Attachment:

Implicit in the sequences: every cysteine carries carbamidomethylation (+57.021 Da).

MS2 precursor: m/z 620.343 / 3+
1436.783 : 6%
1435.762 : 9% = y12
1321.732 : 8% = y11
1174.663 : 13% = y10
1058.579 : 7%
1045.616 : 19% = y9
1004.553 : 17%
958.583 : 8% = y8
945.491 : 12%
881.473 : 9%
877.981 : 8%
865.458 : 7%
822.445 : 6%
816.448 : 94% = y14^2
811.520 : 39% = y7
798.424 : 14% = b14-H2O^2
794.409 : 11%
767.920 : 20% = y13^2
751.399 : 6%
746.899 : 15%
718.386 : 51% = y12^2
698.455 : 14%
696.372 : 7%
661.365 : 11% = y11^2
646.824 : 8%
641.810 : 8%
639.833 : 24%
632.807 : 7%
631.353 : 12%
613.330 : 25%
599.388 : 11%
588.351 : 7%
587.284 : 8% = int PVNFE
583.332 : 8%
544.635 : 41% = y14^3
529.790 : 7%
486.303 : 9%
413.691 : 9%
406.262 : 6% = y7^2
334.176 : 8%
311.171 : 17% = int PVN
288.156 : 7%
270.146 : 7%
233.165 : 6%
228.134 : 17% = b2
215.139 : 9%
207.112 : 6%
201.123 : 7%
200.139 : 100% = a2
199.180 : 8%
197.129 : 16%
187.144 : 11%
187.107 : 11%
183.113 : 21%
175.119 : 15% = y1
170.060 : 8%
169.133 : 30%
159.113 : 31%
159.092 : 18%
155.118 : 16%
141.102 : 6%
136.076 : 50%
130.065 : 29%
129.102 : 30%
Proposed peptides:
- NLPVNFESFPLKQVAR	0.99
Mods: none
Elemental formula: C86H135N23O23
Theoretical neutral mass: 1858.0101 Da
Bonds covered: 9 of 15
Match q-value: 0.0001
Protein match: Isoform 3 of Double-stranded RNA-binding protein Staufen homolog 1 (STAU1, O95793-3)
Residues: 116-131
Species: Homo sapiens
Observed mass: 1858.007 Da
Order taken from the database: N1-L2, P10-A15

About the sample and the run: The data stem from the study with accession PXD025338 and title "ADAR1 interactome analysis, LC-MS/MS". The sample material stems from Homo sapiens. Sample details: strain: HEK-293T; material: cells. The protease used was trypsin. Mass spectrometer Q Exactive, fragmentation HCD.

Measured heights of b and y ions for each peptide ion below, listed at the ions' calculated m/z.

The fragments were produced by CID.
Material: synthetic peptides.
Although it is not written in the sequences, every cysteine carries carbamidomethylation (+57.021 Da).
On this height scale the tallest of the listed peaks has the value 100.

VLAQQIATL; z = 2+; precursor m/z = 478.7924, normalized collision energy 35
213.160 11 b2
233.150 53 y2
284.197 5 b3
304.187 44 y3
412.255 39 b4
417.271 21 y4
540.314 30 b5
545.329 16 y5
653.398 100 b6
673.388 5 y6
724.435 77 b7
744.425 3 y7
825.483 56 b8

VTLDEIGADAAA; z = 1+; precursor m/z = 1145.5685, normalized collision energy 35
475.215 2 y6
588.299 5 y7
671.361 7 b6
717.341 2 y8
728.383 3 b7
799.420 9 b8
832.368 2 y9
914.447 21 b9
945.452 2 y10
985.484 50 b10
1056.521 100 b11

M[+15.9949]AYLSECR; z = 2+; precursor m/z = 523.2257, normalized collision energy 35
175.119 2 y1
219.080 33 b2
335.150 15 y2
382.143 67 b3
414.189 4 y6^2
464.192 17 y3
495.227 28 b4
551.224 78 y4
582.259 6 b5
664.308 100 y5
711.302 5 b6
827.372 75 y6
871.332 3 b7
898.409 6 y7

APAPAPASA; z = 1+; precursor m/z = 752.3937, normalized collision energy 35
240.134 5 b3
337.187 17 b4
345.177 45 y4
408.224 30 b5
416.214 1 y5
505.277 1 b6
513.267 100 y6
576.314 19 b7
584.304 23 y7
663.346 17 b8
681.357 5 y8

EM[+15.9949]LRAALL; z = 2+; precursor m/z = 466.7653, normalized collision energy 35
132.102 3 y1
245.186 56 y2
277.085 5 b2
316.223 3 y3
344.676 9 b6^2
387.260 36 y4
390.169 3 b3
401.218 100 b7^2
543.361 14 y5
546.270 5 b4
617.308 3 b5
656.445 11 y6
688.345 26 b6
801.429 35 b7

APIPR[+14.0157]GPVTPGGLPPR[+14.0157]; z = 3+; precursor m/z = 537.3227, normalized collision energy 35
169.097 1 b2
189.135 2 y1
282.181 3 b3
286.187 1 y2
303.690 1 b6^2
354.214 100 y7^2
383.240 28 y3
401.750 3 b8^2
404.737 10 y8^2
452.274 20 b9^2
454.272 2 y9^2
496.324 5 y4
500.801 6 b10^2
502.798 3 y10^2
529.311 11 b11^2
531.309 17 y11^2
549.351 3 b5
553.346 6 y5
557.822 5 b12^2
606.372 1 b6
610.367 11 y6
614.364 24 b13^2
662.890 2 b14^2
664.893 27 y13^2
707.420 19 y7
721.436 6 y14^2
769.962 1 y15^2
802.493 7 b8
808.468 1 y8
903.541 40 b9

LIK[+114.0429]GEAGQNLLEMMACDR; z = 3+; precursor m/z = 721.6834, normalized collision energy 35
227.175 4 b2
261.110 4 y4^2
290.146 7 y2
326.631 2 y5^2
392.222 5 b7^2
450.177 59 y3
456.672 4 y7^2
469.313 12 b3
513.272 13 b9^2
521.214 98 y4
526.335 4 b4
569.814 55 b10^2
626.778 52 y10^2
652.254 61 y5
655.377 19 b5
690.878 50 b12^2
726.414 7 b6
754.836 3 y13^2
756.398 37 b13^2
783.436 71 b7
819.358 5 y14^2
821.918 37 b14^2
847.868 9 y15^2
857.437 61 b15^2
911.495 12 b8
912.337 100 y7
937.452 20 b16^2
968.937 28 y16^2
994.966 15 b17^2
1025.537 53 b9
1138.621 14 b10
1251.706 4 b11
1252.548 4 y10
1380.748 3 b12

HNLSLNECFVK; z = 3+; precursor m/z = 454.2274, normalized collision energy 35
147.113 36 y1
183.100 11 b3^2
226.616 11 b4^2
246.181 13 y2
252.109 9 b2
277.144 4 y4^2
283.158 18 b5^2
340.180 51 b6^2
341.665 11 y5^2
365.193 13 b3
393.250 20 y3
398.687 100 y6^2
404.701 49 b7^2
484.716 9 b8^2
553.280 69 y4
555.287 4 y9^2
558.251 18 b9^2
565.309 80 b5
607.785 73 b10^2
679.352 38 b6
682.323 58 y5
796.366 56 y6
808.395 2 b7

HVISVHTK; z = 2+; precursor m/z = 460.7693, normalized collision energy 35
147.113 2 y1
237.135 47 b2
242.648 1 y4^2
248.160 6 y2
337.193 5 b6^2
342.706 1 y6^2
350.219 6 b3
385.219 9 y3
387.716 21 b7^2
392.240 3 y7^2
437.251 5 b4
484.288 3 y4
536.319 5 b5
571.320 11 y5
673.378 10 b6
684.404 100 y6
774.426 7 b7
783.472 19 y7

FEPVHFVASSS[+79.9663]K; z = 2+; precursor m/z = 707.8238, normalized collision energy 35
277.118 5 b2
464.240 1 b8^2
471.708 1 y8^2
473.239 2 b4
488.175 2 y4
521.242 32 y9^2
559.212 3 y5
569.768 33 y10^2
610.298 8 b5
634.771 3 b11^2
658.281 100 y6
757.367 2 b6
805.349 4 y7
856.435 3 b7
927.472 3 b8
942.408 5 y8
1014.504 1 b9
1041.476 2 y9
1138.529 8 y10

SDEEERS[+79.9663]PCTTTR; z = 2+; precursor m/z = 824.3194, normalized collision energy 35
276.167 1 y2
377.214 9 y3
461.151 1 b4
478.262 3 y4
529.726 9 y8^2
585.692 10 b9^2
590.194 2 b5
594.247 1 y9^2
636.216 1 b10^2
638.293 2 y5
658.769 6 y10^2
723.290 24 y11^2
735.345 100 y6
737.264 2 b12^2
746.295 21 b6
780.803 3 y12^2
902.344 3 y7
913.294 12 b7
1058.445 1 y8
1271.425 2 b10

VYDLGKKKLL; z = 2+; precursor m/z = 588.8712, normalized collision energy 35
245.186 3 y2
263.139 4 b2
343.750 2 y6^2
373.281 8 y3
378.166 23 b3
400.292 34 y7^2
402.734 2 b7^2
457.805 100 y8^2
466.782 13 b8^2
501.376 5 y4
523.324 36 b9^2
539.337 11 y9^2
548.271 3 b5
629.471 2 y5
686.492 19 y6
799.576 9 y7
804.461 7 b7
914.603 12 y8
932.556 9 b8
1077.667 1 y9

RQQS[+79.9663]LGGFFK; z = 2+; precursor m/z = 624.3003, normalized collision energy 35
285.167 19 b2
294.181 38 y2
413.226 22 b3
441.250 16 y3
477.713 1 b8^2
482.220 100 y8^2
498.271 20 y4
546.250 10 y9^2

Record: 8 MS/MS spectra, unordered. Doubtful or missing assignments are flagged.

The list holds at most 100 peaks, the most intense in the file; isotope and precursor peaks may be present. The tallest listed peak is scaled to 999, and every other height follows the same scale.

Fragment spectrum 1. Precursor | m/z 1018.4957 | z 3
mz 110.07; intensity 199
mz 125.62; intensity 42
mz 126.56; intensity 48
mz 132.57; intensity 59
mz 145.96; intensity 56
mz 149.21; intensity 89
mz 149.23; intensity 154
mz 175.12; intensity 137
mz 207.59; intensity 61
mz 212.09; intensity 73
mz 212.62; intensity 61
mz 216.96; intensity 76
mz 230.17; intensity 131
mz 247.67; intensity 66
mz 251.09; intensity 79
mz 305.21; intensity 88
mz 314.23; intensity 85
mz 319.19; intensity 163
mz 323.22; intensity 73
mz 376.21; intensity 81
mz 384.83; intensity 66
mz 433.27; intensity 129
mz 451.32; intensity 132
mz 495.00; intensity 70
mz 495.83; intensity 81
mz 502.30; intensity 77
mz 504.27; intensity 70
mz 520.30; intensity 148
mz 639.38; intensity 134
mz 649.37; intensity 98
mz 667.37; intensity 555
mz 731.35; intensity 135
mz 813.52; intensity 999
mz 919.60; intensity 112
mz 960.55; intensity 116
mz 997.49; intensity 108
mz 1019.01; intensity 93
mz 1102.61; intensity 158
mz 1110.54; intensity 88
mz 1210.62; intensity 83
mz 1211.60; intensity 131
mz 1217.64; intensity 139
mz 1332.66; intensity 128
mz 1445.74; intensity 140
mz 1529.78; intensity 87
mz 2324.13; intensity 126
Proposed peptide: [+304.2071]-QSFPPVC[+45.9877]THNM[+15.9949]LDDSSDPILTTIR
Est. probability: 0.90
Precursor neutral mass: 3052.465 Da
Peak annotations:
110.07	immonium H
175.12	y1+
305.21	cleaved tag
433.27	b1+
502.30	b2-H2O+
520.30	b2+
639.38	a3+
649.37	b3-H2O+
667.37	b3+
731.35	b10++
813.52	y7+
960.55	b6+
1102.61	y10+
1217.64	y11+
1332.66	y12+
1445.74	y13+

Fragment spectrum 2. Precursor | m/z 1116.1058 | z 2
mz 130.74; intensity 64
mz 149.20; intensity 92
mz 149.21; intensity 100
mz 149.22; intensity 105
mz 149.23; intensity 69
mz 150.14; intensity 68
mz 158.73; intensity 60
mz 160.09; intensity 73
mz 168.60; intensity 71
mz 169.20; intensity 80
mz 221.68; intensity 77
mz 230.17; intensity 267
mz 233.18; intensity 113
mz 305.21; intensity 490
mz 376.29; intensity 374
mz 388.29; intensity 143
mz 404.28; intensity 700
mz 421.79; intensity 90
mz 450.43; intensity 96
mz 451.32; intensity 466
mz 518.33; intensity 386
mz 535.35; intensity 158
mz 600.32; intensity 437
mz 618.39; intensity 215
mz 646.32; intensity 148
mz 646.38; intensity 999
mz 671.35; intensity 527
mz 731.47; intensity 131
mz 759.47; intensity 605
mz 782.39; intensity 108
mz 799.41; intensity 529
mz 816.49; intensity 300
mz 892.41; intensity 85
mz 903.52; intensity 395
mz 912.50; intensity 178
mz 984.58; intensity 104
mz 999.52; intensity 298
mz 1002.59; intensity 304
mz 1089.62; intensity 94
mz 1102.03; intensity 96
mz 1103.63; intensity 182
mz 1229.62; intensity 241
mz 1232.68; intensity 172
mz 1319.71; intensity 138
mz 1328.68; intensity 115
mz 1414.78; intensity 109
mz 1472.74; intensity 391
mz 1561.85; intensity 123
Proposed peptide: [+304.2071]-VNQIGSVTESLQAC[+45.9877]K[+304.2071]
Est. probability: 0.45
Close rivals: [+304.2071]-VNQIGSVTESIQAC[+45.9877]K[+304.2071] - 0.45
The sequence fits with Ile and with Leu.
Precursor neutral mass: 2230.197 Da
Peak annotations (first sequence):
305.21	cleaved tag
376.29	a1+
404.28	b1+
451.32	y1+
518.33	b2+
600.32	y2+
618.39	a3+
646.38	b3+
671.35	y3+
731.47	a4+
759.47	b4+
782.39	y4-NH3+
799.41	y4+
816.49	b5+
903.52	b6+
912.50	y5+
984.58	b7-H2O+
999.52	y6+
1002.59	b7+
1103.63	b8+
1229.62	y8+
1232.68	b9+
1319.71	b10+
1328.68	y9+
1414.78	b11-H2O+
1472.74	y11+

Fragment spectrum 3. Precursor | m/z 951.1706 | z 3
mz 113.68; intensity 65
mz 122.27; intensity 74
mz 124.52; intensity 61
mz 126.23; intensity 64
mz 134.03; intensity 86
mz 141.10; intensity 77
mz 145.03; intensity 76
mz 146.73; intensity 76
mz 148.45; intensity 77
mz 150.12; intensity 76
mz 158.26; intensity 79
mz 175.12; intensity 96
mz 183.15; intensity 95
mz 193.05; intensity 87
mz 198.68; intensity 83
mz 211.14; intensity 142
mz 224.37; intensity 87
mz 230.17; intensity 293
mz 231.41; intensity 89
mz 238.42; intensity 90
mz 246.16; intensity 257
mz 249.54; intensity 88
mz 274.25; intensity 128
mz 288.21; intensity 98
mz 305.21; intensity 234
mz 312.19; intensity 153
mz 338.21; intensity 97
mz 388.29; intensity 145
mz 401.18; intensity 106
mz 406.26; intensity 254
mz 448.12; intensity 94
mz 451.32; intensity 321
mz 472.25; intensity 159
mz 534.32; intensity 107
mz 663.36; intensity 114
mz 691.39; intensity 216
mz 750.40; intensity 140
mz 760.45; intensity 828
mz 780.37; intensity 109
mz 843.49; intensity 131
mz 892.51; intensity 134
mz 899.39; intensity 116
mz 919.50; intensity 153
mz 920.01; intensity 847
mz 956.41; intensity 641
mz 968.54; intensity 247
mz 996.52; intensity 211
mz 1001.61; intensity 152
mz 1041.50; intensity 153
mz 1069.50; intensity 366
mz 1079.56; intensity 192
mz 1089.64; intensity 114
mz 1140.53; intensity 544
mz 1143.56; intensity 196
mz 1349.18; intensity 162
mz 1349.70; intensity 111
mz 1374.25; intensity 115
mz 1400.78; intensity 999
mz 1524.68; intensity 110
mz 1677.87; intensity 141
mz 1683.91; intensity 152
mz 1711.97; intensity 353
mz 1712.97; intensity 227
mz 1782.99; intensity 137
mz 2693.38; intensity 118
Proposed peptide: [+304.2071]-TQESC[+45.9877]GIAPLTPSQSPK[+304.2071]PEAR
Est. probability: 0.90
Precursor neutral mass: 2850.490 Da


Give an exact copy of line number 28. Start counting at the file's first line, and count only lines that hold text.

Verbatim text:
641.810 : 8%